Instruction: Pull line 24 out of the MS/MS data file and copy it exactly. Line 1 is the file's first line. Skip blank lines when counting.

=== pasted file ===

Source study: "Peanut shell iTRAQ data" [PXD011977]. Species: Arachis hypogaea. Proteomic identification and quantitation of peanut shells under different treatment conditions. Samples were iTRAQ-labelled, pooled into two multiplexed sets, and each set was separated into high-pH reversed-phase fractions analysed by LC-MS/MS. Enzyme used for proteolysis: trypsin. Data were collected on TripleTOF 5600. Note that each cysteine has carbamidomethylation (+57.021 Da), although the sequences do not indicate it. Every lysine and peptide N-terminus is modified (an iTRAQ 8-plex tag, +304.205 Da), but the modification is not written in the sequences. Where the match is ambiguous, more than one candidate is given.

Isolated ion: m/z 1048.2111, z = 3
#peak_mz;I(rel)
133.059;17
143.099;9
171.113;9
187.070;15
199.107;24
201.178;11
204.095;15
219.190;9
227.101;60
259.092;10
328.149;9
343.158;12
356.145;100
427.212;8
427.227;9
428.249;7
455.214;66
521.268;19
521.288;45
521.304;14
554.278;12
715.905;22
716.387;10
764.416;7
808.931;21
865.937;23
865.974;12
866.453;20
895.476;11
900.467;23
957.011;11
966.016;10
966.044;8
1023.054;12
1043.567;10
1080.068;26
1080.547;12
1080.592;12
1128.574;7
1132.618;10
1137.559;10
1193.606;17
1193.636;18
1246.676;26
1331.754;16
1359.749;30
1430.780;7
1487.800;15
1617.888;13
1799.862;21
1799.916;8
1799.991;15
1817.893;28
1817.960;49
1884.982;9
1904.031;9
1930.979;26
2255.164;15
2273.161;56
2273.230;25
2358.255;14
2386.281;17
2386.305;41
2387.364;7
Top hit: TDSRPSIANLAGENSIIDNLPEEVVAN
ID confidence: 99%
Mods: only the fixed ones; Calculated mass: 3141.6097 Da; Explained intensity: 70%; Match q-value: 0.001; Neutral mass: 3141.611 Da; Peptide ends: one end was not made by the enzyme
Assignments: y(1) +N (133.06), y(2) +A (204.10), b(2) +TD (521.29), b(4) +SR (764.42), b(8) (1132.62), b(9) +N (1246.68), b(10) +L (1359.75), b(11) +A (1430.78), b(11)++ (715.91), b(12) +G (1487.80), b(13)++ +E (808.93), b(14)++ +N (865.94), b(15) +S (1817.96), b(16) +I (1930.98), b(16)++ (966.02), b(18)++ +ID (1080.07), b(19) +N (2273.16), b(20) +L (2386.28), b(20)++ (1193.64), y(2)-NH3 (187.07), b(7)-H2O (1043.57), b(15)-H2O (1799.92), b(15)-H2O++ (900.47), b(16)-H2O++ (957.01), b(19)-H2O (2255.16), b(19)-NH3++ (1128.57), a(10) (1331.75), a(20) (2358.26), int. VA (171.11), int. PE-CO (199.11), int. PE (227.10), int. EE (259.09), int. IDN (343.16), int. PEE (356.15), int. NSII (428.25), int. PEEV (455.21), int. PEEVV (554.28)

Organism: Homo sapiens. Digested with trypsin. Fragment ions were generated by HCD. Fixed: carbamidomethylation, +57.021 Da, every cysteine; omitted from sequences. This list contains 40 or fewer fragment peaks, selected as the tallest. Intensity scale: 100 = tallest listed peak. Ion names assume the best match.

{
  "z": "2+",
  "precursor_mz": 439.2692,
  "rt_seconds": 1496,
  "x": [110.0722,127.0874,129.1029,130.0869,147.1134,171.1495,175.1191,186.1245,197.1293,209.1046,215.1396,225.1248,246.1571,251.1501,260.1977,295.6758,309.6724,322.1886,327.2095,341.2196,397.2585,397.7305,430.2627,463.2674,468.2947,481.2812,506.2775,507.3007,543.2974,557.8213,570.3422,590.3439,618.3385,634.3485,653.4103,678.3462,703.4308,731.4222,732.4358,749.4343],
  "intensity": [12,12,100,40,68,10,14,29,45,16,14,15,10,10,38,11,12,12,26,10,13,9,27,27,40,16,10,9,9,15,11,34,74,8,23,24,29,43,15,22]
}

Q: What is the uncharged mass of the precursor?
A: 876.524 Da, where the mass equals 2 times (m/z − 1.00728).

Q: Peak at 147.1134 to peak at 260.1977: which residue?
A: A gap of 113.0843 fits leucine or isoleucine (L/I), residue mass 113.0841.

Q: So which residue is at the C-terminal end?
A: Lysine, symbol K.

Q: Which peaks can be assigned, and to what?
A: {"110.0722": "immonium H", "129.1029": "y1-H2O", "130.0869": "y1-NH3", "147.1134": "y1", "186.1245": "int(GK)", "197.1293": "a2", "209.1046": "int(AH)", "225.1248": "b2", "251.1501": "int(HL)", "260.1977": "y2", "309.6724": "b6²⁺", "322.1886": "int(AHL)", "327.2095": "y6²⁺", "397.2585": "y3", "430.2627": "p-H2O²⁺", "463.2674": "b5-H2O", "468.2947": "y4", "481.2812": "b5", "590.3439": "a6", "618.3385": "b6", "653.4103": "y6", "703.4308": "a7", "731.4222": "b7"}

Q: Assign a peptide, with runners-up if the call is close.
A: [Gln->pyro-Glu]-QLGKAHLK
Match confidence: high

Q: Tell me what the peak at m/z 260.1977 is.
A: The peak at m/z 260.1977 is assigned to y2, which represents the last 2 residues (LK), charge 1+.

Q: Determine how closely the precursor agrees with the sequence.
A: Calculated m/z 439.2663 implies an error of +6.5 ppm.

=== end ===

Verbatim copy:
554.278;12